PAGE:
From JOUR to STCO, come June 1 Strategic Communication steps out on its own


    Students majoring in strategic communication should not expect to see major changes in the curriculum when the program splits from the School of Journalism.

    Although journalism and strategic communication will operate as separate schools, both programs will remain part of the Bob Schieffer College of Communication. The change is effective June 1.

    University officials, who announced the changes earlier this month, said the shift will allow the strategic communication program to be more specialized.

    “I’m excited because I think now we would have the opportunity to focus specifically on the needs of our students,” said Amiso George, chair of the strategic communication division.

    David Whillock, dean of the Bob Schieffer College of Communication, said one of the most obvious changes will be in course subject names, which will change from the abbreviation “JOUR” to “STCO.”

    “Curriculum-wise, [students] may not see it bump at all,” Whillock said.

    The choice to split ended the search for a new director of the School of Journalism and Strategic Communication, George said. 

    George said each department will have its own unit head that reports directly to the dean, making the search for a new director unnecessary. 

    The Schieffer Semester in WashingtonLondon study abroad and graduate programs will continue to be shared, she said.

    George said students should not be concerned about the changes.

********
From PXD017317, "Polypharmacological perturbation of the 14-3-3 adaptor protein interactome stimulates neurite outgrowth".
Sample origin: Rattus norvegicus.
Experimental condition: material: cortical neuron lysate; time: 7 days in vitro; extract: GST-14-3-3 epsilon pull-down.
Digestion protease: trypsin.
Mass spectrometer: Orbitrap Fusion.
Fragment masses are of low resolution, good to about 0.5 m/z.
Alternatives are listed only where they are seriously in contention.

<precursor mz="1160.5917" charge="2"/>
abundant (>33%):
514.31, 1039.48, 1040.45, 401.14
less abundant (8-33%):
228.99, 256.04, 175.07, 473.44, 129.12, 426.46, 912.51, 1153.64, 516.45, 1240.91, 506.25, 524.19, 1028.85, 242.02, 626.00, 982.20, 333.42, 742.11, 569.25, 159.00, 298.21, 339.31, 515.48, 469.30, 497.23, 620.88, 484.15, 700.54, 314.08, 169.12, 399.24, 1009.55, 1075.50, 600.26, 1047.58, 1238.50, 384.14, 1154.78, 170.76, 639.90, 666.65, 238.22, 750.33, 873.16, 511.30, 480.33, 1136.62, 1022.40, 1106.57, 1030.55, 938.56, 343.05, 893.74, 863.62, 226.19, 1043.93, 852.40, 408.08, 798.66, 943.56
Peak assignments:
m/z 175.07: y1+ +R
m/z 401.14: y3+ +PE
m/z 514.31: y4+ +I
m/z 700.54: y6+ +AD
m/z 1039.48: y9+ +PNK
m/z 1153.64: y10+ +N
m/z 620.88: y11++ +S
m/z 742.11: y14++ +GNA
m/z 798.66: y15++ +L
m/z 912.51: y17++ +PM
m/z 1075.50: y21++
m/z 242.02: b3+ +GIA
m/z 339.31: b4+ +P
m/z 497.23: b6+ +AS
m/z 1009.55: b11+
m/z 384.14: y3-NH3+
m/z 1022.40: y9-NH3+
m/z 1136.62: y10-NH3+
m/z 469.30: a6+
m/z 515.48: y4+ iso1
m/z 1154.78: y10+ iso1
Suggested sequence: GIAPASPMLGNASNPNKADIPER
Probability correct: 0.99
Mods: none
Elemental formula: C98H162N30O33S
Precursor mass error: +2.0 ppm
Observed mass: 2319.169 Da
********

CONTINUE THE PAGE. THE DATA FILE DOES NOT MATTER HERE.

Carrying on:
Kathryn McKirahan, a junior strategic communication major, said she is not worried about the split.

    “Splitting [journalism and strategic communication] into two schools is going to have one program completely dedicated to strat comm and one completely dedicated to journalism,” McKirahan said. “So I think it will help both programs grow at TCU.”

    Provost Nowell Donovan said students likely would not find the split to be a major change.

    “I think from a student perspective, it’s probably not a very big deal,” Donovan said.

    George said there was no disagreement between the journalism and strategic communication departments.

    “It was a very friendly split,” George said.

    Whillock said the decision to separate the programs had been under consideration for a while, but that the technological advances in communication finally made it the right time for the strategic communication division to become its own school.

    “Strategic communication becoming its own unit has been discussed for the last 15 years, so this isn’t anything really new,” Whillock said.